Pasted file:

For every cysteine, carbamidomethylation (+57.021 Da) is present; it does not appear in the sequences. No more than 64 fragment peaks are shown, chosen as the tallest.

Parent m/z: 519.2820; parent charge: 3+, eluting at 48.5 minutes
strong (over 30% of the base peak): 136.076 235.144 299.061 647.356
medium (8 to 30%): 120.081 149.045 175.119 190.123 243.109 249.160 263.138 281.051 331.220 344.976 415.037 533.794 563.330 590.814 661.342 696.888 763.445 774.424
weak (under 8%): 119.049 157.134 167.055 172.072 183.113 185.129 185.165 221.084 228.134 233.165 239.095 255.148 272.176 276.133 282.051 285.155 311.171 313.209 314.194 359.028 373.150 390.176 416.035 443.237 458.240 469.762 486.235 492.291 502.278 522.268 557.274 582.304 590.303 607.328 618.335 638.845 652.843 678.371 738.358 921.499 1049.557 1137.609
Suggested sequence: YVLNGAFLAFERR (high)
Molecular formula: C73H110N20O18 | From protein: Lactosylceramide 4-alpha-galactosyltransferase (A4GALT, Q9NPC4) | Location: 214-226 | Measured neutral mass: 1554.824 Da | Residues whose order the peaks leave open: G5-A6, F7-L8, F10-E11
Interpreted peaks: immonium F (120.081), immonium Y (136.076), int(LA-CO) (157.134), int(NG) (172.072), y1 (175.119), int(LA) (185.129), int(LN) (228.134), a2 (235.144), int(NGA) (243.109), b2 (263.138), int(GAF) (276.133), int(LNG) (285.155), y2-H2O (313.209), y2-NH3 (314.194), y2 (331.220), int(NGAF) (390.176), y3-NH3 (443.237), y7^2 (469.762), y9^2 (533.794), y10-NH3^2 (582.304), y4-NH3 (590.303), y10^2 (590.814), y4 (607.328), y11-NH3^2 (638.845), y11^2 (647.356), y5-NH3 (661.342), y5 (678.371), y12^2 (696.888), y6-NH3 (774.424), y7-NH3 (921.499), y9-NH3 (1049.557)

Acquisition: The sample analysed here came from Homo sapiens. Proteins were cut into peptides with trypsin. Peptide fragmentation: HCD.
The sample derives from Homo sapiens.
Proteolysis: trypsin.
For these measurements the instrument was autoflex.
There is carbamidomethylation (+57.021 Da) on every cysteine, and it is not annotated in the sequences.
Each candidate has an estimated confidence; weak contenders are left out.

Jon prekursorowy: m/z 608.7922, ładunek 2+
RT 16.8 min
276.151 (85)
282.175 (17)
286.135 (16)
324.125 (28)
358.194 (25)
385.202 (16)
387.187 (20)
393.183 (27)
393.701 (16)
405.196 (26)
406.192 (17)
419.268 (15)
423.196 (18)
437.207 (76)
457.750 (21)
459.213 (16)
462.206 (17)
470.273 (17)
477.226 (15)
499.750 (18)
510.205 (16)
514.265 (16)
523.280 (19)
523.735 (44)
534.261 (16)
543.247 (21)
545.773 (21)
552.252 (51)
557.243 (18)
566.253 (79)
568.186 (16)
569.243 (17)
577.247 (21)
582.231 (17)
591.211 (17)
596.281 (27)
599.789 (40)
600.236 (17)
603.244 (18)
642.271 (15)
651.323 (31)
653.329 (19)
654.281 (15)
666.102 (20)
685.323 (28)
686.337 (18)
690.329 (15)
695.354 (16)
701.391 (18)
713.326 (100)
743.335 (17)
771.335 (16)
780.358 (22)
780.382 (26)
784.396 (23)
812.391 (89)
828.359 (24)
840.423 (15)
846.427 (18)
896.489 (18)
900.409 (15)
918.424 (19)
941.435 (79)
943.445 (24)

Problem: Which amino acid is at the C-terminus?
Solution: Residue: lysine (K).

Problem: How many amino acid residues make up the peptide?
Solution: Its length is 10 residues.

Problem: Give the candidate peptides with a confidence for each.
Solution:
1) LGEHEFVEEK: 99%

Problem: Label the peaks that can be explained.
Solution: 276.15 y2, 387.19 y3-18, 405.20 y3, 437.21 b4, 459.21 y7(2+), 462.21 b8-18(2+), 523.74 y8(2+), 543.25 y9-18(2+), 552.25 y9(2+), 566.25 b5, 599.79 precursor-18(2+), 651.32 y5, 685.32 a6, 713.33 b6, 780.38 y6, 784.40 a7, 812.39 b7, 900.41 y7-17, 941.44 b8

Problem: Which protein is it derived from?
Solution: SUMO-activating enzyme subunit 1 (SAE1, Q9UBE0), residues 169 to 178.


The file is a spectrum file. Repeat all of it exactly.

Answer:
For every cysteine, carbamidomethylation (+57.021 Da) is present; it does not appear in the sequences. No more than 64 fragment peaks are shown, chosen as the tallest.

Parent m/z: 519.2820; parent charge: 3+, eluting at 48.5 minutes
strong (over 30% of the base peak): 136.076 235.144 299.061 647.356
medium (8 to 30%): 120.081 149.045 175.119 190.123 243.109 249.160 263.138 281.051 331.220 344.976 415.037 533.794 563.330 590.814 661.342 696.888 763.445 774.424
weak (under 8%): 119.049 157.134 167.055 172.072 183.113 185.129 185.165 221.084 228.134 233.165 239.095 255.148 272.176 276.133 282.051 285.155 311.171 313.209 314.194 359.028 373.150 390.176 416.035 443.237 458.240 469.762 486.235 492.291 502.278 522.268 557.274 582.304 590.303 607.328 618.335 638.845 652.843 678.371 738.358 921.499 1049.557 1137.609
Suggested sequence: YVLNGAFLAFERR (high)
Molecular formula: C73H110N20O18 | From protein: Lactosylceramide 4-alpha-galactosyltransferase (A4GALT, Q9NPC4) | Location: 214-226 | Measured neutral mass: 1554.824 Da | Residues whose order the peaks leave open: G5-A6, F7-L8, F10-E11
Interpreted peaks: immonium F (120.081), immonium Y (136.076), int(LA-CO) (157.134), int(NG) (172.072), y1 (175.119), int(LA) (185.129), int(LN) (228.134), a2 (235.144), int(NGA) (243.109), b2 (263.138), int(GAF) (276.133), int(LNG) (285.155), y2-H2O (313.209), y2-NH3 (314.194), y2 (331.220), int(NGAF) (390.176), y3-NH3 (443.237), y7^2 (469.762), y9^2 (533.794), y10-NH3^2 (582.304), y4-NH3 (590.303), y10^2 (590.814), y4 (607.328), y11-NH3^2 (638.845), y11^2 (647.356), y5-NH3 (661.342), y5 (678.371), y12^2 (696.888), y6-NH3 (774.424), y7-NH3 (921.499), y9-NH3 (1049.557)

Acquisition: The sample analysed here came from Homo sapiens. Proteins were cut into peptides with trypsin. Peptide fragmentation: HCD.
The sample derives from Homo sapiens.
Proteolysis: trypsin.
For these measurements the instrument was autoflex.
There is carbamidomethylation (+57.021 Da) on every cysteine, and it is not annotated in the sequences.
Each candidate has an estimated confidence; weak contenders are left out.

Jon prekursorowy: m/z 608.7922, ładunek 2+
RT 16.8 min
276.151 (85)
282.175 (17)
286.135 (16)
324.125 (28)
358.194 (25)
385.202 (16)
387.187 (20)
393.183 (27)
393.701 (16)
405.196 (26)
406.192 (17)
419.268 (15)
423.196 (18)
437.207 (76)
457.750 (21)
459.213 (16)
462.206 (17)
470.273 (17)
477.226 (15)
499.750 (18)
510.205 (16)
514.265 (16)
523.280 (19)
523.735 (44)
534.261 (16)
543.247 (21)
545.773 (21)
552.252 (51)
557.243 (18)
566.253 (79)
568.186 (16)
569.243 (17)
577.247 (21)
582.231 (17)
591.211 (17)
596.281 (27)
599.789 (40)
600.236 (17)
603.244 (18)
642.271 (15)
651.323 (31)
653.329 (19)
654.281 (15)
666.102 (20)
685.323 (28)
686.337 (18)
690.329 (15)
695.354 (16)
701.391 (18)
713.326 (100)
743.335 (17)
771.335 (16)
780.358 (22)
780.382 (26)
784.396 (23)
812.391 (89)
828.359 (24)
840.423 (15)
846.427 (18)
896.489 (18)
900.409 (15)
918.424 (19)
941.435 (79)
943.445 (24)

Problem: Which amino acid is at the C-terminus?
Solution: Residue: lysine (K).

Problem: How many amino acid residues make up the peptide?
Solution: Its length is 10 residues.

Problem: Give the candidate peptides with a confidence for each.
Solution:
1) LGEHEFVEEK: 99%

Problem: Label the peaks that can be explained.
Solution: 276.15 y2, 387.19 y3-18, 405.20 y3, 437.21 b4, 459.21 y7(2+), 462.21 b8-18(2+), 523.74 y8(2+), 543.25 y9-18(2+), 552.25 y9(2+), 566.25 b5, 599.79 precursor-18(2+), 651.32 y5, 685.32 a6, 713.33 b6, 780.38 y6, 784.40 a7, 812.39 b7, 900.41 y7-17, 941.44 b8

Problem: Which protein is it derived from?
Solution: SUMO-activating enzyme subunit 1 (SAE1, Q9UBE0), residues 169 to 178.